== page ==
I had five items to return/exchange so off I went to the local Land's End store in Minneapolis. I actually assumed I could probably go to either Sears or Land's End, but opted for the Land's End store assuming they would have a greater assortment of items from which to choose.   I had no problem returning two items.  It was the exchanges that really caused a stir.  I found replacement items in the appropriate size, on the sales floor.  When I went to the counter to make the exchange, the store couldn't do it.

    Here was the procedure they told me to go through:  Go over to the next counter, which is for catalog exchanges; present my items to be exchanged; the clerk will then issue a credit for those items; then log on to the computer terminal at that counter and order the appropriate replacement items; which would then be shipped to my house.

    I would understand that procedure if the store didn't have the item in stock that I wanted, however, I was holding the items in my hands which I had just picked out on the sales floor.  They said, "we know it's confusing, but we are two different companies.  If you buy online, you are purchasing from Sears, but if you buy in store, that's Land's End".  And what was really interesting, is that the items, which all had Land's End labels inside of them, actually had different style numbers which indicated if something was purchased online or in a store.  That's how they could tell which company actually got the credit for a sale or the deduction for a return.  The clerk explained that anything I buy online, can only be exchanged in person at Sears, otherwise the above procedure has to be followed, regardless if the product is in a Land's End store or not.

    I tweeted to Land's End when I got home.  Here's how the conversation went.  I'm not sure this is retail integration.   The catalog said: "Land's End".  My order said "Land's End".  The order confirmation e-mail said "Land's End".  The charge said "Land's End".  Until the exchange/return process…..and then it was Sears.  If it's Sears, then call it Sears.

    Me: Very frustrating return/exchange policy in-store @LandsEnd Why can't I just exchange in-store for the sale price I paid online?

    Land's End: Our apologies. We are separate Companies, so keep our own records. We have no access to each others sales receipts.

    Me:  How would shoppers know that & why should we? If they R different companies, they should have different names & stores. #fail

    Land's End: We R Lands' End and they are Sears. Our no exchange @ Sears info is shown on our "Returns" link: 

    Me: Catalog says "Land's End", the conf e-mail said "Land's End", the charge was to "Land's End". If it's Sears, then call it Sears.

    Land's End:  We appreciate your feedback and will let our Retail Team know.

    I will acknowledge that the store finally made the exchange for me with the items that I had found in the store, but this was only after I made a bit of an issue of their ridiculous policy.  And with five minutes to closing time, I think they were anxious to just get rid of me so they could go home.

    And from another reader:

    Sounds like Fast Eddie is trying to build a case that the successful retailer of the future will need bricks and mortar as well as an on line presence. I seriously doubt that he has any interest in making the investments required to be that company. His track record as a hedge fund operator turned retail mogul has been to under invest and milk the company to make the numbers. Maybe he hopes that he can convince Wall St that successful retailers need a physical presence. And then Mr. Bezos will make him an offer he can’t refuse.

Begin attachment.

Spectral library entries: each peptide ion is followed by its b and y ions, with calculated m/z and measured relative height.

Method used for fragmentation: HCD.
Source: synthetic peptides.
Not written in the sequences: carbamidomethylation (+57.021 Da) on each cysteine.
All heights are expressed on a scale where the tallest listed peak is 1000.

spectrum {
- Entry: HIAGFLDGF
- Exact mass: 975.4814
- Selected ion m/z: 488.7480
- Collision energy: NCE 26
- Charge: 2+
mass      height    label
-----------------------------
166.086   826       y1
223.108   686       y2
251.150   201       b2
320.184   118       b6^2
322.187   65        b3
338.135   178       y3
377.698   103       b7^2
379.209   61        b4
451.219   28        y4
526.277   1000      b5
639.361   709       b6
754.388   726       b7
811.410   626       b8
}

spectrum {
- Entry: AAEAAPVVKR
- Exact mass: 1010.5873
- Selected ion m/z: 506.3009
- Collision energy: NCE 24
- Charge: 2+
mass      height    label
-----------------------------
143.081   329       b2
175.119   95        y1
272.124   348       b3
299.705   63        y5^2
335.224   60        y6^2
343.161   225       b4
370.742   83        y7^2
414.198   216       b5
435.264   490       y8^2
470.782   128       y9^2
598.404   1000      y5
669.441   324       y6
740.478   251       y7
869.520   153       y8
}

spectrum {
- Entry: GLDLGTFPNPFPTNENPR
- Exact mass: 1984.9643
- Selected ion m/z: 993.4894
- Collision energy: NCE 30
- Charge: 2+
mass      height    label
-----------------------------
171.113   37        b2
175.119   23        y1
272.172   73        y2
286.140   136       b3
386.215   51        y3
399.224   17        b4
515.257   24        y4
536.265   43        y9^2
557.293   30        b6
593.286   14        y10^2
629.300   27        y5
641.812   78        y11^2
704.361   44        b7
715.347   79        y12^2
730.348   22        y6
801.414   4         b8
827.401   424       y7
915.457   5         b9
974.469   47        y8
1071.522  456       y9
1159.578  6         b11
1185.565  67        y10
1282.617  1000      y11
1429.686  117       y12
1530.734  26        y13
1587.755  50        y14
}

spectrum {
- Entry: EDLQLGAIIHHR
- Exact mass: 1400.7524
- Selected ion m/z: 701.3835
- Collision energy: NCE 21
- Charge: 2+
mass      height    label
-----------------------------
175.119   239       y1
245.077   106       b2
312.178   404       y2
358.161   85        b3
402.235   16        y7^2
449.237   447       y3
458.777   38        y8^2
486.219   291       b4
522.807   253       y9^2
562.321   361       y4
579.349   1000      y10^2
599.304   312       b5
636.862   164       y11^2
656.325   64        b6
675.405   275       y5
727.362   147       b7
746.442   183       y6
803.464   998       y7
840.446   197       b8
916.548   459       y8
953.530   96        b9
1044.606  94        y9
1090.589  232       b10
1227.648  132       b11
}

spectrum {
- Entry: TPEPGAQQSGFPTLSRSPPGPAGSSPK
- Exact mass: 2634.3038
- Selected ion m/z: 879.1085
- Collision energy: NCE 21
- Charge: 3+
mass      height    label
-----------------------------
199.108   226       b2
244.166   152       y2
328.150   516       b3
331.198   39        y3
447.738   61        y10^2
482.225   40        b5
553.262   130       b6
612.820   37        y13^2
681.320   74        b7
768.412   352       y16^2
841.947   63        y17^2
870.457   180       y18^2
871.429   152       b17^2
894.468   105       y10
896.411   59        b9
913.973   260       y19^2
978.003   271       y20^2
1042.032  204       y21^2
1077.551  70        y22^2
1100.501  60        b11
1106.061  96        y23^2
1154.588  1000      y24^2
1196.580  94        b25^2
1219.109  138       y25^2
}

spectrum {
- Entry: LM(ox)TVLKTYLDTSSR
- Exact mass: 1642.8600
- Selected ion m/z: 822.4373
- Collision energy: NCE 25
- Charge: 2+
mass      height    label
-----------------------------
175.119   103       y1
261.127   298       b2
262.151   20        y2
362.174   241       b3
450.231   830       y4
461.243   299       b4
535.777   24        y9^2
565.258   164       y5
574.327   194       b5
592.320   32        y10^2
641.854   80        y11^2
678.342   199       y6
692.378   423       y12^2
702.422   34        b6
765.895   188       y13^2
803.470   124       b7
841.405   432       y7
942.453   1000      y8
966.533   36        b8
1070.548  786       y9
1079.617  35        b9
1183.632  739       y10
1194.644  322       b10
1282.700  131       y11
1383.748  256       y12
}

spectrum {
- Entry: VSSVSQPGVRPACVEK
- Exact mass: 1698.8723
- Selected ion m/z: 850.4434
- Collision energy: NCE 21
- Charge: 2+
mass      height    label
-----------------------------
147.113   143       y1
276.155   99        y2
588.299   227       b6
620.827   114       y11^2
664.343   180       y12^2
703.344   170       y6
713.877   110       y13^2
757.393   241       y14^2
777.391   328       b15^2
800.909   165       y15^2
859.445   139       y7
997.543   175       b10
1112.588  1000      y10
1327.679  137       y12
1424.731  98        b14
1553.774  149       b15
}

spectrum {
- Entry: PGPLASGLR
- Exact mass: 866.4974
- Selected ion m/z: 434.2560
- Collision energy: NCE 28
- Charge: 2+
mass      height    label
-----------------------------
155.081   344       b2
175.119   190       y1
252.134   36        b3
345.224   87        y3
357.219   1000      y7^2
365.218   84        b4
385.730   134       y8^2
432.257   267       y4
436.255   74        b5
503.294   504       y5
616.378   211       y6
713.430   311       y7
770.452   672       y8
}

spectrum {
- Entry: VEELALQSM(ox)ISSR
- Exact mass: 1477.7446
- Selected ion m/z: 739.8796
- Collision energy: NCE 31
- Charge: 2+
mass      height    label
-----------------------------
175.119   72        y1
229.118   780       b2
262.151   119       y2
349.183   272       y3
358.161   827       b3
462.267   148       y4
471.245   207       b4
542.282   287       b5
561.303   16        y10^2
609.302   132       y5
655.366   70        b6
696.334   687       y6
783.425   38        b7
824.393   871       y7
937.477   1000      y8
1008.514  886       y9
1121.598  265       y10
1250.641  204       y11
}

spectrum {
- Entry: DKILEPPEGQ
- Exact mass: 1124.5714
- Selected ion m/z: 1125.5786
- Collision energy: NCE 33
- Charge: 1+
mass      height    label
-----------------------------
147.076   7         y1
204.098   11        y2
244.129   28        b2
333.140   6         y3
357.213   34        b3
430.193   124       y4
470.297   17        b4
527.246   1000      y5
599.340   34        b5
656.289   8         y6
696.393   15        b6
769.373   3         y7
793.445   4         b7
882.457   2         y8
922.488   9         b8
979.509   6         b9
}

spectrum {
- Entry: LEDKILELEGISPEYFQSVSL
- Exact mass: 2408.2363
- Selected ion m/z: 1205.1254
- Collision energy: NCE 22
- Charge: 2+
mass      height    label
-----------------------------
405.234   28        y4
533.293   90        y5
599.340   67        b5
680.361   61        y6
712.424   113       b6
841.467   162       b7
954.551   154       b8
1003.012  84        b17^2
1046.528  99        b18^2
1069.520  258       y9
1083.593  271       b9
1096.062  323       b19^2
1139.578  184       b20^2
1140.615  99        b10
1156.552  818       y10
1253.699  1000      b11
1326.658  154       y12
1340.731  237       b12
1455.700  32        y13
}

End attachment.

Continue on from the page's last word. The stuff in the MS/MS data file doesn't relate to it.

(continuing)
Somehow, I'm dubious that Bezos will offer Lampert anything, other that giving him the same treatment that Michael Corleone gave Moe Green.

    Yesterday, I also went off on a rant about American Airlines' decision to end bereavement fares, saying that it represented a total breakdown of any sort of customer service mentality.

    MNB reader Bill Auld responded:

    One of your better rants in MNB History!  Could not agree with you more…here’s an example where some “bean counters” spreadsheet only takes into account “numbers in boxes” and none of the goodwill and customer satisfaction that long term will mean even higher revenues (and eventually profits) for American Airlines.

    My question:  Where’s the leadership here?

    Finally, really like the fire place burning in the background…perfect Winter Setting…Real Wood or Natural Gas?

    Real wood, of course.

    Another reader wrote:

    I agree with your analysis, but doubt if other airlines will duplicate American's action.   I think many, maybe all, will agree with your analysis and explain that they will continue to offer bereavement fares.   Just because one airline is making dumb decisions, it doesn't mean they all will.

    You have more confidence in the airline industry than I do. But I hope you're right.

    MNB reader Keith Jones wrote:

    Just read your report on the change of rates with American Airlines.  A couple of years ago I was on a job interview and was flying on US Air.  My wife had a stroke and was in the ICU not knowing the outcome.  By the way, she was only 47 years old.  When I called to get an earlier flight out they charged my $150 to change the flight because it was more than 2 hours before the flight was to leave.  I paid the $150 to get home earlier to be with my wife.  Now the frustration was when I got to the airport the flight they put me on, told me in needed to pay the difference to guarantee a seat, there were 7 other people on a plane that had a seating capacity of about 60 people.  I now avoid US Air at every opportunity I have.